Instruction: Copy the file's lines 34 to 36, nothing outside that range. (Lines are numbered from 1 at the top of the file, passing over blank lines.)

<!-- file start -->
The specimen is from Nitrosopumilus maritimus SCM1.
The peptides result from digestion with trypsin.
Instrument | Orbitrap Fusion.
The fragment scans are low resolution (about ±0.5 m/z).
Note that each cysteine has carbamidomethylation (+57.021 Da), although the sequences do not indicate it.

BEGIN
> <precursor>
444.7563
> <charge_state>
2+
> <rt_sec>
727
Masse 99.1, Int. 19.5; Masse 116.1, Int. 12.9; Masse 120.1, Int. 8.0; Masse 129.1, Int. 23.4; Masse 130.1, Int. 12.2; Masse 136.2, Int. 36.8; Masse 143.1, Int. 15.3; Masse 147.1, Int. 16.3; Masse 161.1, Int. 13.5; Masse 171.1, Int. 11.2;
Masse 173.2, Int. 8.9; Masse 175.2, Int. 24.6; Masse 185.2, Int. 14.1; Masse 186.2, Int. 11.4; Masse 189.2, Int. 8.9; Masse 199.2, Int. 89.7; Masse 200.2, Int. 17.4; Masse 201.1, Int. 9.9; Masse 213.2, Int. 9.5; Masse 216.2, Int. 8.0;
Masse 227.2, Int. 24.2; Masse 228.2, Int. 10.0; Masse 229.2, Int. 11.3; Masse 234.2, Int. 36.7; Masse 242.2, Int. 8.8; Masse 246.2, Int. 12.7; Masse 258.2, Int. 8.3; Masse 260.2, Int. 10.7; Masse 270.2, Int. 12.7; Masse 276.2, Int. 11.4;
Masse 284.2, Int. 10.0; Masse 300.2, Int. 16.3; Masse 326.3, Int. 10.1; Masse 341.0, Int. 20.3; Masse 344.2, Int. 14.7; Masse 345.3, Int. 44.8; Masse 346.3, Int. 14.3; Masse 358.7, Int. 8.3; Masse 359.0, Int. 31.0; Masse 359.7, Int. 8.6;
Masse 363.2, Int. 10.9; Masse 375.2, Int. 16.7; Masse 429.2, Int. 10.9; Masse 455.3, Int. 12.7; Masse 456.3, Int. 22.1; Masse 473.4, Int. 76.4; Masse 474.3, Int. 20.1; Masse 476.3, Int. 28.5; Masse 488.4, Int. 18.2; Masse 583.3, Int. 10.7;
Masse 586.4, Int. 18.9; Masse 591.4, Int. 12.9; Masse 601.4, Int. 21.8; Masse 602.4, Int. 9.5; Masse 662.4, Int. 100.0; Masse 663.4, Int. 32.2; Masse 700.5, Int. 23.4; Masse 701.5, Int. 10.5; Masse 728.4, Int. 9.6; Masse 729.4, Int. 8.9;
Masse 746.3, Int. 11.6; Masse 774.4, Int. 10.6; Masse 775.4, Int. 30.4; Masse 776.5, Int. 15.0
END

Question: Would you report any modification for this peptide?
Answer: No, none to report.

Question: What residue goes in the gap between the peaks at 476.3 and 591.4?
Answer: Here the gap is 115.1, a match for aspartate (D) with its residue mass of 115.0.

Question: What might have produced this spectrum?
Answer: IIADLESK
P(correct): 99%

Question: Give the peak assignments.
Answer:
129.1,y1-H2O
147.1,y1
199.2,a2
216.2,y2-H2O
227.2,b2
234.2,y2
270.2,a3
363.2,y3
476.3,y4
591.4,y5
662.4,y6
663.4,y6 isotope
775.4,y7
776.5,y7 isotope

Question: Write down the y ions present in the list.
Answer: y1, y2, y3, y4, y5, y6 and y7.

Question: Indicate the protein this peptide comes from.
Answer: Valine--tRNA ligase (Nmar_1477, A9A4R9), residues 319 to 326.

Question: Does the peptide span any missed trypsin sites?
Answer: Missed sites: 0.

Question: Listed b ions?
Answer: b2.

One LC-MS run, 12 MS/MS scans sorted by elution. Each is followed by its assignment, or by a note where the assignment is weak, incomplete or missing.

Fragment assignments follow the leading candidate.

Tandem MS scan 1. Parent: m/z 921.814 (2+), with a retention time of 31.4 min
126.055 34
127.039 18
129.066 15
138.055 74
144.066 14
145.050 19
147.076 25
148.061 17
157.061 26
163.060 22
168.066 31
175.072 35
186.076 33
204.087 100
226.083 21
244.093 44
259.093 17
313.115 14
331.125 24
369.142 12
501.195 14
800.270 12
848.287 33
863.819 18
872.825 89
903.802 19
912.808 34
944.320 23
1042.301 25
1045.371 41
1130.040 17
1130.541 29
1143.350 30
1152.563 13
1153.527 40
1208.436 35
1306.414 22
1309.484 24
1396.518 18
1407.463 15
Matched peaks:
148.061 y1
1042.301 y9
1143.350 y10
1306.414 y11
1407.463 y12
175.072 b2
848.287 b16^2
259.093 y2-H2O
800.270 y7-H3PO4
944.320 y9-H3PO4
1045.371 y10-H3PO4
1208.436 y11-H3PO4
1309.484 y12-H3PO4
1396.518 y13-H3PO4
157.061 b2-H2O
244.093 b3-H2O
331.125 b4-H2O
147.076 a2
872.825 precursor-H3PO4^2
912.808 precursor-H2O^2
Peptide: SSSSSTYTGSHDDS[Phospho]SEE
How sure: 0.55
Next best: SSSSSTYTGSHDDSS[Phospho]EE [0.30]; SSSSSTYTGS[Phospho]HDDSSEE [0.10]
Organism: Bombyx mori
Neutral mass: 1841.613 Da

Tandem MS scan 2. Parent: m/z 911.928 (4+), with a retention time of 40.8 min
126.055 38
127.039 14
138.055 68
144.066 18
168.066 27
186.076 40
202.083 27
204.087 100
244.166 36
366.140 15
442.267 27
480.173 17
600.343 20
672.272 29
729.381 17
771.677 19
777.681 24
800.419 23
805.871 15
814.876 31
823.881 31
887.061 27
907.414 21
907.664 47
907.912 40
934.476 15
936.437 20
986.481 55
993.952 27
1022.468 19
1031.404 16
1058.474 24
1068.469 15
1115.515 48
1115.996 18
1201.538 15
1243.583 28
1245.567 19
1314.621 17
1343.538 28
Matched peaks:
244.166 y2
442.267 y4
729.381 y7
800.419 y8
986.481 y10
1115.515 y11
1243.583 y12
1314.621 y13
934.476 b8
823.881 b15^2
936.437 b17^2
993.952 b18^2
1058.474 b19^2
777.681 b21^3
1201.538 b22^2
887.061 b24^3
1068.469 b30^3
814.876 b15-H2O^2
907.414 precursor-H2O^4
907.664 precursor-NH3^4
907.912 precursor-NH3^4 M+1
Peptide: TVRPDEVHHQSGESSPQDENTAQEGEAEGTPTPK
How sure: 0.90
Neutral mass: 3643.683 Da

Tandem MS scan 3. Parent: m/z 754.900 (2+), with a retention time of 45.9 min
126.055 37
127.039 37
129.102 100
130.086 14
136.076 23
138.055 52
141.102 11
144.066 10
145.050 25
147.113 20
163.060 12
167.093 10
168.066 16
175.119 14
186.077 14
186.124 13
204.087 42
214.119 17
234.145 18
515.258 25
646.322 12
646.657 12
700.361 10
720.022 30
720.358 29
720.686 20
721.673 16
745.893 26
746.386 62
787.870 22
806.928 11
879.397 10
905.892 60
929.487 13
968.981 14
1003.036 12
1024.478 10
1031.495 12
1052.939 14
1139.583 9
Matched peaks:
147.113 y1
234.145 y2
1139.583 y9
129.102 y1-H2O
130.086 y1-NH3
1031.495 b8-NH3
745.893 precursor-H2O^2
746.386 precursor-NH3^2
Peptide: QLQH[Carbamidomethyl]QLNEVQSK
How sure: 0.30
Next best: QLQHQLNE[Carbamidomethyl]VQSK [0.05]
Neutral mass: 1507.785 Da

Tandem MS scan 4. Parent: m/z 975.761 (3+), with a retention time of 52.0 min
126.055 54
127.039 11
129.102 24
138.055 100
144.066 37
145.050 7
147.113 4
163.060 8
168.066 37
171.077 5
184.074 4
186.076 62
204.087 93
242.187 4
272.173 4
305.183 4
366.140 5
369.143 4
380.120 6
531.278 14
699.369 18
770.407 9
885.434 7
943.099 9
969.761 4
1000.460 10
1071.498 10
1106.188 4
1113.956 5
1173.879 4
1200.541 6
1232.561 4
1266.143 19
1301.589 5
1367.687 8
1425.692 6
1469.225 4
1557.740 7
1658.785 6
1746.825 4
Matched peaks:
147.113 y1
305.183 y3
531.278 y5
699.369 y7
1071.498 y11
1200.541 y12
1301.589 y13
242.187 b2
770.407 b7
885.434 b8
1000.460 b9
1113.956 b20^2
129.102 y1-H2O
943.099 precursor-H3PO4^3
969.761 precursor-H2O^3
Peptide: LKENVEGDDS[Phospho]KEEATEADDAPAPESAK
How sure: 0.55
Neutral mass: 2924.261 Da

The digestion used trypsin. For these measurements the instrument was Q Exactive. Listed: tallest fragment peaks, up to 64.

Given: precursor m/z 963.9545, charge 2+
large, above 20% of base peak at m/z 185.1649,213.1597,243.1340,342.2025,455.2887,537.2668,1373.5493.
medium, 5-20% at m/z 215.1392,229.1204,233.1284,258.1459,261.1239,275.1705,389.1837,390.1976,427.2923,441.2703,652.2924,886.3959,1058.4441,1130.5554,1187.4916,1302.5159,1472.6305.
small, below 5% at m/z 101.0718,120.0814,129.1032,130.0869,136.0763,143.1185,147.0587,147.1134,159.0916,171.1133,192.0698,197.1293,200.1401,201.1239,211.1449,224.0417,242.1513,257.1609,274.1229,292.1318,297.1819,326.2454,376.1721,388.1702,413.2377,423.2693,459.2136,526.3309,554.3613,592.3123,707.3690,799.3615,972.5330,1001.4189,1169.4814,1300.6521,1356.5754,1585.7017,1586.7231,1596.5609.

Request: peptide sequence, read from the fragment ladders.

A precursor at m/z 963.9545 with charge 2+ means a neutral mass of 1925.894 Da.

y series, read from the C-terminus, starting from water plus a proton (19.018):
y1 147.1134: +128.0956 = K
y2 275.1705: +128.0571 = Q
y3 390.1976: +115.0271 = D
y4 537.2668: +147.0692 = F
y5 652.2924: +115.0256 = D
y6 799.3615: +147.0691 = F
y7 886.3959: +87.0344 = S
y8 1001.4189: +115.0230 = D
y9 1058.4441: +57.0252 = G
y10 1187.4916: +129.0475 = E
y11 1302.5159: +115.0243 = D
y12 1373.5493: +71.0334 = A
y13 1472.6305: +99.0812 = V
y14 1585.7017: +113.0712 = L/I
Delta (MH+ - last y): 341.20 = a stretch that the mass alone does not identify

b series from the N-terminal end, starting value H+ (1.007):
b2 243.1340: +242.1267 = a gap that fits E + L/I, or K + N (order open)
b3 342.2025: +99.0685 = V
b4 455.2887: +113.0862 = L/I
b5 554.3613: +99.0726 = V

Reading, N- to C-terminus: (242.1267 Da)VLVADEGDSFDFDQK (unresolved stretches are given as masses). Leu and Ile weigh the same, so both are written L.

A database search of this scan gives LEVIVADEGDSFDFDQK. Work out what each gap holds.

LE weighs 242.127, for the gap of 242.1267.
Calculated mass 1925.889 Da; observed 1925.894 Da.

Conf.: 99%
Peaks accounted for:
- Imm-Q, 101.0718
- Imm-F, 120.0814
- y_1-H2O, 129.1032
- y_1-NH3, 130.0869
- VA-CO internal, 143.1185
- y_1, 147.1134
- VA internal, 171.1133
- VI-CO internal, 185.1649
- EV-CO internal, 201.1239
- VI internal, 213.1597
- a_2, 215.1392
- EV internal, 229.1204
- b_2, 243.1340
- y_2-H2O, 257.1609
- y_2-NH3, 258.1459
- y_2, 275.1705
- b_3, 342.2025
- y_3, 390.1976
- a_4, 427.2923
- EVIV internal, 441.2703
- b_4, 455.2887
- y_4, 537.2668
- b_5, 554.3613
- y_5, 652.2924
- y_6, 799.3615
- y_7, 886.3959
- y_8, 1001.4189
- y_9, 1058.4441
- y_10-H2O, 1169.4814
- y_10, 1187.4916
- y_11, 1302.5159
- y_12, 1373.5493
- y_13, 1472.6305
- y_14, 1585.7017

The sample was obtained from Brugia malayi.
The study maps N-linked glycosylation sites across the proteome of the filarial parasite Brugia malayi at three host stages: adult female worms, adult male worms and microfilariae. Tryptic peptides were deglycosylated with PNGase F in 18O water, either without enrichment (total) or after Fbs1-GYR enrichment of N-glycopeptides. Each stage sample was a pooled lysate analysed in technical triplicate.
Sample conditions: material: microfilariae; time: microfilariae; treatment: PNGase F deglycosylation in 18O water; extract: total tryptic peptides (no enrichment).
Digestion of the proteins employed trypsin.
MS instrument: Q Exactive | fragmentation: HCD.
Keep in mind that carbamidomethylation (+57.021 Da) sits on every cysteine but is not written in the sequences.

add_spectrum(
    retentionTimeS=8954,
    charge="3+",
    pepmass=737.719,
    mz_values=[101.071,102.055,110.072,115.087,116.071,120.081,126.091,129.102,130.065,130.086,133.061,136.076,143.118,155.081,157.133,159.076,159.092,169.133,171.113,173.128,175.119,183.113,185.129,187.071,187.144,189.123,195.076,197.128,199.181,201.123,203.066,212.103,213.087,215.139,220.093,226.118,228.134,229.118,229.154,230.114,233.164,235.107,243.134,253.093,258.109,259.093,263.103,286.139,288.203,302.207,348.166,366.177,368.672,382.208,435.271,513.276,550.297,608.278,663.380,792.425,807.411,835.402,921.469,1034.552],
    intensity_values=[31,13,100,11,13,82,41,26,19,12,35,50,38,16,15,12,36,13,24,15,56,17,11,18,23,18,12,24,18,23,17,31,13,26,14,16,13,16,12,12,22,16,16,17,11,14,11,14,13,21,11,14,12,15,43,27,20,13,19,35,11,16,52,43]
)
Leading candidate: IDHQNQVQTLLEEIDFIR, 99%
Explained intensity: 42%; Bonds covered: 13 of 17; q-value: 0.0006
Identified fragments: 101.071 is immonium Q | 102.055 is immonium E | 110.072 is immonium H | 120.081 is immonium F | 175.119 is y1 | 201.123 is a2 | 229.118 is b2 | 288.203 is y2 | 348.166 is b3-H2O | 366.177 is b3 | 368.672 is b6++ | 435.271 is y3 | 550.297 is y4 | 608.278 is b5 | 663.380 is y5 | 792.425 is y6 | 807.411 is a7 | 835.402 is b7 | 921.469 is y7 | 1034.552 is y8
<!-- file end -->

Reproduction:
227.2,b2
234.2,y2
270.2,a3